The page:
Israel is switching to cleaner fuels. Israel’s Transportation Ministry is compiling an outline of the necessary safety measures required for the use of compressed natural gas to fuel the country’s buses. The ministry will prepare a similar outline for private vehicles within the next six months.
Israeli expert’s mission to save India’s rivers. Renowned water expert Dr Yoram Oren has been developing nano-filtration membrane separation to purify two of India’s mighty rivers. The Noyyal and the Bhavani have been polluted due to the large scale discharge of toxic effluents from dyeing units along the river shores.
Reinforcing the new corvette. (Thanks to Israel21c) The new Chevy Corvette C7 Stingray sports car is lighter and stronger thanks to the same very dense plastic composite material that protects US troops in Afghanistan and Iraq. The material is manufactured by Plasan Sasa, which is based at Kibbutz Sasa in Northern Israel.
Saving water across the world. Israel’s Miya locates leaks, saving 600 million liters of water every day in Manila, Philippines. Other projects include the Bahamas, Brazil, Colombia, Puerto Rico and South Africa.
Mobile communications for ships at sea. (Thanks to Atid-EDI) Israel’s Station 711 has launched its upgraded version of Fleetbroadband to give officers and crew a commercial, operational and personal link to the world while at sea.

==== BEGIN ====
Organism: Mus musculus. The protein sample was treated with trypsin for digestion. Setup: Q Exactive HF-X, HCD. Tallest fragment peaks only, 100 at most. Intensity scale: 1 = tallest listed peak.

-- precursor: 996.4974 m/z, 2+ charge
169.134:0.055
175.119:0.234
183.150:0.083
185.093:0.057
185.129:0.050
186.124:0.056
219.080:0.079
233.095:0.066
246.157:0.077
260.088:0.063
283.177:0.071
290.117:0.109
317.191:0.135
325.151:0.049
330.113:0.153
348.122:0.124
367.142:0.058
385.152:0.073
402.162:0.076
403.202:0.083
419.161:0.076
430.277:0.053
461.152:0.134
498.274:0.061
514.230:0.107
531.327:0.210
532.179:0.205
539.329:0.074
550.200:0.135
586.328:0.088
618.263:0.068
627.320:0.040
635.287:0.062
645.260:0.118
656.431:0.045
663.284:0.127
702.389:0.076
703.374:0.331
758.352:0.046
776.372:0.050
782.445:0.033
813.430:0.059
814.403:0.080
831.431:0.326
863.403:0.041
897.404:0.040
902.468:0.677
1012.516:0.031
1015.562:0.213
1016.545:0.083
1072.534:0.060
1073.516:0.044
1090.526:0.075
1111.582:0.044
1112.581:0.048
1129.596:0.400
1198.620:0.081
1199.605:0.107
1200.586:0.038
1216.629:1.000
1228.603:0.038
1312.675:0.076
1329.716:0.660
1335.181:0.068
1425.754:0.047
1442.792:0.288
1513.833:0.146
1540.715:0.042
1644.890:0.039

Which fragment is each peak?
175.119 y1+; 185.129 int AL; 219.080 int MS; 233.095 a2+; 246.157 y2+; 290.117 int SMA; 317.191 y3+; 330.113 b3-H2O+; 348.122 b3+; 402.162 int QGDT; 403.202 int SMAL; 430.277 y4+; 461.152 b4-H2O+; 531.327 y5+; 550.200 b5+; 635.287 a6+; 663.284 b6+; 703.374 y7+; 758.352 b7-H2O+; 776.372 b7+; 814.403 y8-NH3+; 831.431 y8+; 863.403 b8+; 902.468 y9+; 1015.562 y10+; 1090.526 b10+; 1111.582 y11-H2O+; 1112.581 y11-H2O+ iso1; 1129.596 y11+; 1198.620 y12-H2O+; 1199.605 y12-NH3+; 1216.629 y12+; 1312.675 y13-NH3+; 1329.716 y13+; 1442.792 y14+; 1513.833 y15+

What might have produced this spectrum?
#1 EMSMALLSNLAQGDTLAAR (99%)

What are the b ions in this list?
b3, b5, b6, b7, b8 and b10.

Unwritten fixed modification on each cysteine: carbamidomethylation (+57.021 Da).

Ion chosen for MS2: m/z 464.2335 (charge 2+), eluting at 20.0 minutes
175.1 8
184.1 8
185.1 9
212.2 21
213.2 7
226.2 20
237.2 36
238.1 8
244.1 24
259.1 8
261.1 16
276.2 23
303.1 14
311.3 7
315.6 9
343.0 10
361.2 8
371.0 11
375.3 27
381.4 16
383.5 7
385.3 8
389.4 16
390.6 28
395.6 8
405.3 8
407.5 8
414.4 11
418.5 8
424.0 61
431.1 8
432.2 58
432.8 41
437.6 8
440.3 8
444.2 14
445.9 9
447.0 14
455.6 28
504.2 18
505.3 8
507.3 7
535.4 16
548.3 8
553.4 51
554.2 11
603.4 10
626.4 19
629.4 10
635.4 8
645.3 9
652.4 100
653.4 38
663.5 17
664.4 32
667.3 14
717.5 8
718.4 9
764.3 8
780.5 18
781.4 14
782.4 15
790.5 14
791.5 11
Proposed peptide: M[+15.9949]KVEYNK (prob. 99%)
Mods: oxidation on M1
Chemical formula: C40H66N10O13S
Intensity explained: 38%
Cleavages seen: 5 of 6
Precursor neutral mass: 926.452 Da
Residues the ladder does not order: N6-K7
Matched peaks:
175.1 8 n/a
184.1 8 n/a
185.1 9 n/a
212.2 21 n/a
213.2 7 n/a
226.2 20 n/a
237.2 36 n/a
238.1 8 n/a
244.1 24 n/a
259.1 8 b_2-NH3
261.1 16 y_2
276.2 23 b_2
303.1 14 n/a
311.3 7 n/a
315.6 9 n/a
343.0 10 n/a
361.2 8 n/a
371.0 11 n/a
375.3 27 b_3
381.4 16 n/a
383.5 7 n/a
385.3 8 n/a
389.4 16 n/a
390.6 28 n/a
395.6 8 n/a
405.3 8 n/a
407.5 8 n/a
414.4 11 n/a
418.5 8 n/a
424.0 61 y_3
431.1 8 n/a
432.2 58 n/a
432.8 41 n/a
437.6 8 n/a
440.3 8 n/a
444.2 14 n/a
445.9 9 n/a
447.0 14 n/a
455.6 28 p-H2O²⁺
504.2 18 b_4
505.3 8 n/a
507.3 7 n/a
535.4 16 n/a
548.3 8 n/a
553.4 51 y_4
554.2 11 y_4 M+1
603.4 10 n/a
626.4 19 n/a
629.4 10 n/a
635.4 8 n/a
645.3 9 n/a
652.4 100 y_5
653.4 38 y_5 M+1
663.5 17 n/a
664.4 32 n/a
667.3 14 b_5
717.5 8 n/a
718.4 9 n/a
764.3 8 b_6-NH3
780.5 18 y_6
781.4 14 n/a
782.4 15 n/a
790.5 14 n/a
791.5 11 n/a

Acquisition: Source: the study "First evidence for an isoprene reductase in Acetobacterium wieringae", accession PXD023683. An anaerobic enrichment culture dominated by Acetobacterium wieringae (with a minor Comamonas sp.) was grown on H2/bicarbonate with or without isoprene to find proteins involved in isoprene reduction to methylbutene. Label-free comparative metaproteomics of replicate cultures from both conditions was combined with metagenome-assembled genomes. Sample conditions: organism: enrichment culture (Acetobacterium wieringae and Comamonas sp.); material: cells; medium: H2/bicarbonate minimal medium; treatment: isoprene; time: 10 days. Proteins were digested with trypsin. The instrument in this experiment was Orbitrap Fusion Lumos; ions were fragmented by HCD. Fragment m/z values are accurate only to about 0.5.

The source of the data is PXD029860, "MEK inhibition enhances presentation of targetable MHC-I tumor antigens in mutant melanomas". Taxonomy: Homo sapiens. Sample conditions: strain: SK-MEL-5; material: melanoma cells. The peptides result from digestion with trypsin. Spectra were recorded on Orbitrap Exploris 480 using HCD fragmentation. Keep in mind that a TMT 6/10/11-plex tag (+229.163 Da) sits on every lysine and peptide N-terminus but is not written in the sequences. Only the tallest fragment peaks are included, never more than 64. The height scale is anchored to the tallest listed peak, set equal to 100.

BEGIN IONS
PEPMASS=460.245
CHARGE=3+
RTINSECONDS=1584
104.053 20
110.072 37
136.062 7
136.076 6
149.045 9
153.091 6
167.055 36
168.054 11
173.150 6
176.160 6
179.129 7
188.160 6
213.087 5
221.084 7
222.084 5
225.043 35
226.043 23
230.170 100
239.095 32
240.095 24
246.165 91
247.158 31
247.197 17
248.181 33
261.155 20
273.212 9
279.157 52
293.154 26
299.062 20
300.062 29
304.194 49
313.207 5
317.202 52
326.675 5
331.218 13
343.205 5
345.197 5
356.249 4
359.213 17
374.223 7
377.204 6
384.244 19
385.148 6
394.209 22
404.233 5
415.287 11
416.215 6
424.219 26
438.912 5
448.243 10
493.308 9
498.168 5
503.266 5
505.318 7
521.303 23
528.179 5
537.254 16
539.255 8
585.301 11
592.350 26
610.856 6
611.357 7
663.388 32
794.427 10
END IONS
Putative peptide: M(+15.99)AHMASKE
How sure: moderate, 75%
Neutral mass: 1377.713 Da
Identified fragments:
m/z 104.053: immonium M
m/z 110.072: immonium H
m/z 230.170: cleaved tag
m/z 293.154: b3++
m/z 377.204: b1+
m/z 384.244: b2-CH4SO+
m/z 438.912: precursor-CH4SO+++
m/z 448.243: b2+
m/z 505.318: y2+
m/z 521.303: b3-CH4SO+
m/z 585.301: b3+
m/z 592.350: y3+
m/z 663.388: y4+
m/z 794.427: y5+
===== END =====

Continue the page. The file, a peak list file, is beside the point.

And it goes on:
WiFi in Alaska. Israel’s Alvarion is deploying its fast wireless broadband service on the North Slope of Alaska, one of the remotest and harshest places on earth. Alvarion’s rugged equipment will allow the 7500 residents, including workers on the Alaskan oil rigs, to have fast access to the Internet.
ECONOMY & BUSINESS
Israeli inflation hits 6-year low. The year-end increase in the price index was 1.6 percent, well within government target projections of 1-3%. Predictions for 2013 remain low at 1.8%. Reasons included reduced prices of fruits and vegetables, mobile phone tariffs, Internet services and preschool education.
Israeli companies are on the move. Israel’s PointGrab and eyeSight have 95% of the market for Gesture technology – the latest feature for personal computers. The Consumer Electronics Show in Las Vegas, revealed PointGrab’s latest deal with Samsung’s smart TVs and eyeSight’s with AMD’s new graphics chip.
More El Al flights to London. From March, Israel’s national carrier is to add four more weekly flights to Luton airport, plus a further five flights in June. By the summer 22 flights will operate from Tel Aviv into the London area every week. El Al also announced special flight prices and a new frequent flier lounge at Luton.
Hi-tech Haredi conference. Jerusalem has been hosting a first of its kind conference focusing on hi-tech entrepreneurship, innovation and employment in Israel’s ultra-orthodox sector. Political leaders, entrepreneurs and technicians discussed government programs and effective ways of raising capital.